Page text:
John Tait, chief medical officer for the Wellington area’s district health boards, said the region had 46 children hospitalised.

He confirmed two were in intensive care and the numbers were “continually changing as patients are discharged and others admitted.”

Professor Baker added: “If you get a big peak it can overwhelm your health system, or put real pressure on it, which we’re seeing with RSV.”

He added how people experience near-universal exposure to RSV as children and said most are exposed in their first year of life.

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Coronavirus cases across the world

Coronavirus cases across the world (Image: Express)

Professor Baker continued: “If you remove that exposure for a period then you will have a bigger cohort of unexposed children, and therefore – as you can see we have happening at the moment – it can sustain a much bigger outbreak when they are eventually exposed to the virus.”

New Zealand’s director-general of health, Dr Ashley Bloomfield, said he was “certainly concerned about the sharp surge in RSV cases”.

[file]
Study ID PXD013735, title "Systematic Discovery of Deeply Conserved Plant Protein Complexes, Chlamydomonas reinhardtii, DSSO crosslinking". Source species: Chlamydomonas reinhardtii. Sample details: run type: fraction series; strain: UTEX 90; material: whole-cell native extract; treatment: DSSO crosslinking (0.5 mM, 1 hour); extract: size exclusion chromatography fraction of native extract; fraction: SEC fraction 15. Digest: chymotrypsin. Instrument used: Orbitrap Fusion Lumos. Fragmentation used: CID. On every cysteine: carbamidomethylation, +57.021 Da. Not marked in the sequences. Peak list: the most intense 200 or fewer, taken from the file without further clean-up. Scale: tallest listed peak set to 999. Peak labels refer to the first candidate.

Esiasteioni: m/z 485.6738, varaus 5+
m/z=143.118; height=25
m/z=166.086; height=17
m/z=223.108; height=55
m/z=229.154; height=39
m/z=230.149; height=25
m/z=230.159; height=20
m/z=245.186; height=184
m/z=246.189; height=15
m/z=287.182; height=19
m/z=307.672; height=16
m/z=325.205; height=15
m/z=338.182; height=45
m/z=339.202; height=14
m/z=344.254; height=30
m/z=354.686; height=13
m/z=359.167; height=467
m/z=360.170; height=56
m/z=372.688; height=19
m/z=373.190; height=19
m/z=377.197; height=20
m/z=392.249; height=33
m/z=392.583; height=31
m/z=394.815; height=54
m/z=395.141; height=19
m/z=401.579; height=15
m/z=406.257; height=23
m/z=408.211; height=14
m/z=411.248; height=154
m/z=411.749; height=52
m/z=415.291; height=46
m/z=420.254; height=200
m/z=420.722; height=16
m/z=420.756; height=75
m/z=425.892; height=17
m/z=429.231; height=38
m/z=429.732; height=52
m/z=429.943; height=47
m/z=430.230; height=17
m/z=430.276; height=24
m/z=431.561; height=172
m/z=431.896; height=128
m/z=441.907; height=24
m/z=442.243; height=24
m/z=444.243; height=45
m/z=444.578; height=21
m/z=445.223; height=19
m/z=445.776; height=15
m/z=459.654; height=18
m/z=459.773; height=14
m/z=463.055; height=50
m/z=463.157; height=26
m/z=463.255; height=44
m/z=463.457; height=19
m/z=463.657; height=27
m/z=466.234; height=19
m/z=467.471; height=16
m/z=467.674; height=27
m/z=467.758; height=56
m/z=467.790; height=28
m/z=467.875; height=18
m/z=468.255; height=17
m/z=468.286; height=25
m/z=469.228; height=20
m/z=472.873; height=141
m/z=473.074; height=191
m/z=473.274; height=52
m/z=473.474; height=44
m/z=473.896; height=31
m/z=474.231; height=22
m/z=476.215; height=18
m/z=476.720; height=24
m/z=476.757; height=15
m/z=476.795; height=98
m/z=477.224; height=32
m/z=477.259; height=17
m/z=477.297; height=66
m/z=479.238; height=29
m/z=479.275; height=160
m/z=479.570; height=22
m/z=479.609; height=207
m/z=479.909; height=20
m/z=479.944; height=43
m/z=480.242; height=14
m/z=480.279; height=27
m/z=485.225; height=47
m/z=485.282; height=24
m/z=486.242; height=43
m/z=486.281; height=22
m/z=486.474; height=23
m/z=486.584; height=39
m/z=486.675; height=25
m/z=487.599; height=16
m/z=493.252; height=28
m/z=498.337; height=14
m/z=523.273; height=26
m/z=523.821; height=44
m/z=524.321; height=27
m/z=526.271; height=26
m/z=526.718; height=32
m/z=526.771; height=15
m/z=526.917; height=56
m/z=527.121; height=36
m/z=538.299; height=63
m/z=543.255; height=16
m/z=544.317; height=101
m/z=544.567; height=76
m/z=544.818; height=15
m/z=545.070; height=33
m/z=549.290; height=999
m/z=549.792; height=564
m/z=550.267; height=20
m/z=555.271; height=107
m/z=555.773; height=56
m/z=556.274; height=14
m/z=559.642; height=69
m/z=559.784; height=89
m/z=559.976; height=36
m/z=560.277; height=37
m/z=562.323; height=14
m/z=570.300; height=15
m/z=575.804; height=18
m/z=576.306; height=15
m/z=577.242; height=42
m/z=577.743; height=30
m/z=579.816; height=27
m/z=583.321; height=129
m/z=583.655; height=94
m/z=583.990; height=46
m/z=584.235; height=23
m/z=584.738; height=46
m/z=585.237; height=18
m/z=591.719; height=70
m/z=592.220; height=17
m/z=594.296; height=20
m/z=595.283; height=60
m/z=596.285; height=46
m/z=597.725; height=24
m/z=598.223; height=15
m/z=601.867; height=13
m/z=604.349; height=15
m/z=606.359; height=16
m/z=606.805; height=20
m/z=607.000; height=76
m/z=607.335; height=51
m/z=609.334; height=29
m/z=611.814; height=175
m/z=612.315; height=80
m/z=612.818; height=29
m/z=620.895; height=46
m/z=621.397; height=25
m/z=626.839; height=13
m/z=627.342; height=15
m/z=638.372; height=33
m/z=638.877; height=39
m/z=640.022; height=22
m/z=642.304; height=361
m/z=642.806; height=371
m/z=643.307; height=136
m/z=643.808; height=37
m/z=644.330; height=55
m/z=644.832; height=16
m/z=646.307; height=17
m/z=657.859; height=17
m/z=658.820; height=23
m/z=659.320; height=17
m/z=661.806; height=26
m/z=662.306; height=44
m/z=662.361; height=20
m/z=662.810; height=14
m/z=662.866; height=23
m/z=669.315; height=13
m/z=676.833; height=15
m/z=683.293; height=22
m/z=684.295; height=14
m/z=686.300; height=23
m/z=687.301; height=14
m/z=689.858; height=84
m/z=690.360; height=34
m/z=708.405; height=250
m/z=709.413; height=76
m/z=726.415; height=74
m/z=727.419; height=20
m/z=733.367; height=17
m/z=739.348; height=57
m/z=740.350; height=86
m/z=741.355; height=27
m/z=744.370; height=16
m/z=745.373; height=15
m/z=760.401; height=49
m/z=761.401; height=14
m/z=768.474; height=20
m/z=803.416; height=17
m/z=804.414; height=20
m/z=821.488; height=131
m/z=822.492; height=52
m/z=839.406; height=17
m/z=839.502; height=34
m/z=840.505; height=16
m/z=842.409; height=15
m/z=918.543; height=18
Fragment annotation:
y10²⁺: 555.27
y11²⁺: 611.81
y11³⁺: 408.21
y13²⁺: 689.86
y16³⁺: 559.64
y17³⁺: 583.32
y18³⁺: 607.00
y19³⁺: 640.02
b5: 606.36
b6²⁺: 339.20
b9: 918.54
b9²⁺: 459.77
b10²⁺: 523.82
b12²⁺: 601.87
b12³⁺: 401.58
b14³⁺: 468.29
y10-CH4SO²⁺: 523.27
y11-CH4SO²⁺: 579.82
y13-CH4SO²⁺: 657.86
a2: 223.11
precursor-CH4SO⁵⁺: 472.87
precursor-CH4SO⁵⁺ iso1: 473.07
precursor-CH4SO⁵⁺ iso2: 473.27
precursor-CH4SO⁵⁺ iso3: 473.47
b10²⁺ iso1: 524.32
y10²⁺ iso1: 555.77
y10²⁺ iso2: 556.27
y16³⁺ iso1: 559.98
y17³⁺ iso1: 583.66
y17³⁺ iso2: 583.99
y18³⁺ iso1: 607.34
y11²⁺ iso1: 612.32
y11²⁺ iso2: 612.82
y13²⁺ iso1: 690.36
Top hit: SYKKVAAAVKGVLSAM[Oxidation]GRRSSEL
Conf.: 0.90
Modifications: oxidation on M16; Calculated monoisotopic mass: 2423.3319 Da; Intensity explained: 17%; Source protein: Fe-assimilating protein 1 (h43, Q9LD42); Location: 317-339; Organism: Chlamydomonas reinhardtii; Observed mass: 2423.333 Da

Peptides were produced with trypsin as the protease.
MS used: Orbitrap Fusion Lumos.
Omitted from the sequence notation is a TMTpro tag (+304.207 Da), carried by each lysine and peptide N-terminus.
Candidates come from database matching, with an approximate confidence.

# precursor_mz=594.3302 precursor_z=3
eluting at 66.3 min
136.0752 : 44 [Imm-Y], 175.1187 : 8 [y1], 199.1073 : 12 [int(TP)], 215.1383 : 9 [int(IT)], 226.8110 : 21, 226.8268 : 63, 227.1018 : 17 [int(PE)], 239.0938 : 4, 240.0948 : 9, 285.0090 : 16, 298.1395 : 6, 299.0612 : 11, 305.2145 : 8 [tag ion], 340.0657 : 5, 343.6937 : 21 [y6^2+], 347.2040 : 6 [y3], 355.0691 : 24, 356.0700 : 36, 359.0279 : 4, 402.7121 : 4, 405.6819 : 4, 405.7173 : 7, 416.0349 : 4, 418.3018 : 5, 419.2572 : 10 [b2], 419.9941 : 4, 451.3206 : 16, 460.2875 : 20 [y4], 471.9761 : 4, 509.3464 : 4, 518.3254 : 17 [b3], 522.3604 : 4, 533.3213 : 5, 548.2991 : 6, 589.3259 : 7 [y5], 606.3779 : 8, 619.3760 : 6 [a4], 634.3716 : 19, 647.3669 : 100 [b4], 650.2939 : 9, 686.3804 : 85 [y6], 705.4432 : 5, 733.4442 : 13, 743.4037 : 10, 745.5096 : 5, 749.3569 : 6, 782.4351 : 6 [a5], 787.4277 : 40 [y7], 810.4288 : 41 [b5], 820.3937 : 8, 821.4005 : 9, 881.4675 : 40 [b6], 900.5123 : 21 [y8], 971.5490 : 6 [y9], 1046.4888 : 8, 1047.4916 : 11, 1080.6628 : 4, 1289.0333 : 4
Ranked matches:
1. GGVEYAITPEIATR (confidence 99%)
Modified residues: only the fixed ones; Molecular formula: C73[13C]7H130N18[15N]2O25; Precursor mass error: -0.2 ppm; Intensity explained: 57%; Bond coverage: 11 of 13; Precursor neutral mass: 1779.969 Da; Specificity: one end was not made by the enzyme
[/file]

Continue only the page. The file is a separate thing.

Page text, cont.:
He said: “We had very little RSV last year.

“There’s some speculation that [the current outbreak] may be partly exacerbated by the fact we didn’t have any last year and so there is a bigger pool of children who are susceptible to it.”

New Zealand Prime Minister Jacinda Arden

New Zealand Prime Minister Jacinda Arden (Image: Getty)

Back in May, a collective of French doctors wrote a study of immunity debt and said: “This positive collateral effect in the short term is welcome, as it prevents additional overload of the healthcare system.

“The lack of immune stimulation… induced an ‘immunity debt’ which could have negative consequences when the pandemic is under control and [public health intervientions] are lifted.

“The longer these periods of ‘viral or bacterial low-exposure’ are, the greater the likelihood of future epidemics.”